U.S. Economy and Housing Market
The U.S. economy is still improving in fits and starts. In October 2009, the unemployment rate peaked at 10 percent, dropping back to 6.7 percent as of December, while the unemployment rate for recent undergraduates continues to push 13 percent.
Year-over-year gross domestic product (GDP) growth remains modest at below two percent, averaged over the last four quarters ending in December (the government shutdown last year will suppress GDP in this and future quarters).
The housing market continues to show positive signs: new housing starts in the 2013 averaged 928,000 (up 18 percent over 2012 and 52 percent over 2011) and average U.S. housing prices have increased in each of the last 22 months through November.
The U.S. economy still faces significant challenges. There are still too many unemployed workers, though some have re-entered the workforce after having left; the financial and economic crises in Europe are improving, but several European countries remain in recession; China’s economy has slowed; and the U.S. government still has not implemented a coherent, growth-driven economic policy.
Lumber and Log Prices
Lumber and log prices were up in 2013. While it varied widely, Random Lengths’ Coast Dry Random and Stud composite lumber price averaged $370/ thousand board feet (mbf)—up 20 percent from the 2012 average of $309/mbf. Pacific Northwest log prices have also moved up sharply after being fairly flat for 2011 and most of 2012. The price for a ‘typical’ DNR log delivered to the mill climbed dramatically to a nominal high of $587/mbf in April, the highest price since 2000. The log price then fell a bit before climbing back to $610/mbf in December, to average $564/mbf for the year—up 18 percent from 2012’s average of $480/mbf.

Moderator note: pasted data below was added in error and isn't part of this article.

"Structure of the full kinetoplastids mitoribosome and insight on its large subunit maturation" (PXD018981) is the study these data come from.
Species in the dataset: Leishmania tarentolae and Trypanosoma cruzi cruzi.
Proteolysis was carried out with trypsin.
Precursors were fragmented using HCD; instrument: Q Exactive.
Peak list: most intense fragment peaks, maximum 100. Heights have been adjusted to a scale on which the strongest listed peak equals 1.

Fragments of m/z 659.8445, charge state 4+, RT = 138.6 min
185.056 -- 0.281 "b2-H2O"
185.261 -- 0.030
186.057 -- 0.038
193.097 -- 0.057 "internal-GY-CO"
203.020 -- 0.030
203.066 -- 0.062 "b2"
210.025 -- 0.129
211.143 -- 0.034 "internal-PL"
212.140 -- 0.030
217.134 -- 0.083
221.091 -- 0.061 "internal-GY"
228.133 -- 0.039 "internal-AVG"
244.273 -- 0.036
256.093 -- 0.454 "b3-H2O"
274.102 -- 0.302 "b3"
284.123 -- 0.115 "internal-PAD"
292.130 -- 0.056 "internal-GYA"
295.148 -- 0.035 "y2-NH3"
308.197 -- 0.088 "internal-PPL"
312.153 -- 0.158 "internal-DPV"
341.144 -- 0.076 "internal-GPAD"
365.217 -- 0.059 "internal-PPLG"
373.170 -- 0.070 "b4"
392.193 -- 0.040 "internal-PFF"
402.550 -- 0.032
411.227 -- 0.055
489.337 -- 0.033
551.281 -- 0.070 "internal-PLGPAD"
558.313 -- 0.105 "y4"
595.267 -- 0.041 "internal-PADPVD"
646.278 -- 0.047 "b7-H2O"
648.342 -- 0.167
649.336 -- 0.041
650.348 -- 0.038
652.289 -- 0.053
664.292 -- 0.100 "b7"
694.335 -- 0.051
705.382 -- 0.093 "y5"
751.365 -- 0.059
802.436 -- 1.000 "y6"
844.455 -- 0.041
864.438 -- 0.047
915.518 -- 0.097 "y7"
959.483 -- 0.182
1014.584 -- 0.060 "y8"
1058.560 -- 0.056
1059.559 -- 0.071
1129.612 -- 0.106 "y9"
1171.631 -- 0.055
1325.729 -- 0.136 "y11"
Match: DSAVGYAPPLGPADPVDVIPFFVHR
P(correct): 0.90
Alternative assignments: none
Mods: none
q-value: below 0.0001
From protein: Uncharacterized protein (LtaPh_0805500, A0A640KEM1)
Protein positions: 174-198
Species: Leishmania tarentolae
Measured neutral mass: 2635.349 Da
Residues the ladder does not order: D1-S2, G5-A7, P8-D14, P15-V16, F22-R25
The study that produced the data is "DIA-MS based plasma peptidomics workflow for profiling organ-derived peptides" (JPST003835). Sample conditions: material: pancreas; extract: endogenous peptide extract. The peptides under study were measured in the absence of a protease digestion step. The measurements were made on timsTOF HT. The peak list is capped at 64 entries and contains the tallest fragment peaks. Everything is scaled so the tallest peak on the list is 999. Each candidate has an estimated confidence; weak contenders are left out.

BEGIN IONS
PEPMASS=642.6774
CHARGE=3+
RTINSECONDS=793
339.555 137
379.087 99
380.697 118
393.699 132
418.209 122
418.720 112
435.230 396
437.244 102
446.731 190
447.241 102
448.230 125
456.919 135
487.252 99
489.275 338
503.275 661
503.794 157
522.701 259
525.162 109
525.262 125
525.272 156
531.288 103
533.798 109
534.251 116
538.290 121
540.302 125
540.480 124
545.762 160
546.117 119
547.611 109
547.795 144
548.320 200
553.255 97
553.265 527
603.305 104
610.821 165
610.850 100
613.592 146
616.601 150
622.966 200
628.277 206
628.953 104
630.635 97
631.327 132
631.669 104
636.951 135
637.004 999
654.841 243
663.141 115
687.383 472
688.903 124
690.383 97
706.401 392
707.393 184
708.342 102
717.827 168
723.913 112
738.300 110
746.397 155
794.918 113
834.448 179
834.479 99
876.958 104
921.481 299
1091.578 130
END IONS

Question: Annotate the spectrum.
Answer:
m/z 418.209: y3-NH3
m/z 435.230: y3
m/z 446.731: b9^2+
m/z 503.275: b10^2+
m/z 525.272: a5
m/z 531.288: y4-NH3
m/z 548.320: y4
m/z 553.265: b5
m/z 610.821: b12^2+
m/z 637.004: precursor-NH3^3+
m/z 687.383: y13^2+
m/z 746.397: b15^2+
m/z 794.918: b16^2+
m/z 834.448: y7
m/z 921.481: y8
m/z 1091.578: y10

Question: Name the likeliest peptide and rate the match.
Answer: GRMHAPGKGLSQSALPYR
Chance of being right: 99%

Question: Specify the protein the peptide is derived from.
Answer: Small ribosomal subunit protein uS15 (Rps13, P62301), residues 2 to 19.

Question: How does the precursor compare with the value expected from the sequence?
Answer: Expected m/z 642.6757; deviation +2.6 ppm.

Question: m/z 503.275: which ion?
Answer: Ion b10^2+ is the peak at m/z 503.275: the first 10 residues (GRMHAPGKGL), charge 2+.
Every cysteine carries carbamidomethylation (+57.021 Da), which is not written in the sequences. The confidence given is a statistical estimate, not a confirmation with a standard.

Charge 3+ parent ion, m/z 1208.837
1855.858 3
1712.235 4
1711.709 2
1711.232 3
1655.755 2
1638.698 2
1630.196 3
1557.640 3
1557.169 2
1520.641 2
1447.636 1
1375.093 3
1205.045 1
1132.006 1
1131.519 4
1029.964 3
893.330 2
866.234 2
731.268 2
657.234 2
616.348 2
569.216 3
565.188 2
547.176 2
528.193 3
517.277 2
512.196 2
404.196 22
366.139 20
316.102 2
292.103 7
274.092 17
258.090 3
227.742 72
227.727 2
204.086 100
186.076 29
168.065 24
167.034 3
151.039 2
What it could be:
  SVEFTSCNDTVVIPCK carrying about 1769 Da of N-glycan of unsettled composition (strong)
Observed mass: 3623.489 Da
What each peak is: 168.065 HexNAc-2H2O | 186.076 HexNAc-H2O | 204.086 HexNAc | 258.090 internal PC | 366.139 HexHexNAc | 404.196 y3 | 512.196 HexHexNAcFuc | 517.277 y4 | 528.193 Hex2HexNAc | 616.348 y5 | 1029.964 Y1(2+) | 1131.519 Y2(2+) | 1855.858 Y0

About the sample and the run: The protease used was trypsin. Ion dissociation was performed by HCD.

Timber Sales Prices
FY 14 average sales price is now predicted to be about $345/mbf, up two percent from the $337/mbf predicted in November. Weighted by volume, sales prices have averaged $342/mbf in the first seven months of the fiscal year. The predicted sales price for FY 15 is essentially unchanged, at $382/mbf. Based on changes to anticipated thinning sale volumes and a reassessment of the cyclical nature of lumber, log, and stumpage inventories, future sales prices estimates are lowered to about $493/mbf in FY 16, and $401/mbf in FY 17.
Originally posted at Forest Stewardship Notes. Article statistics source: “February 2014 DNREconomic and Revenue Forecast Highlights,” Washington State Department of Natural Resources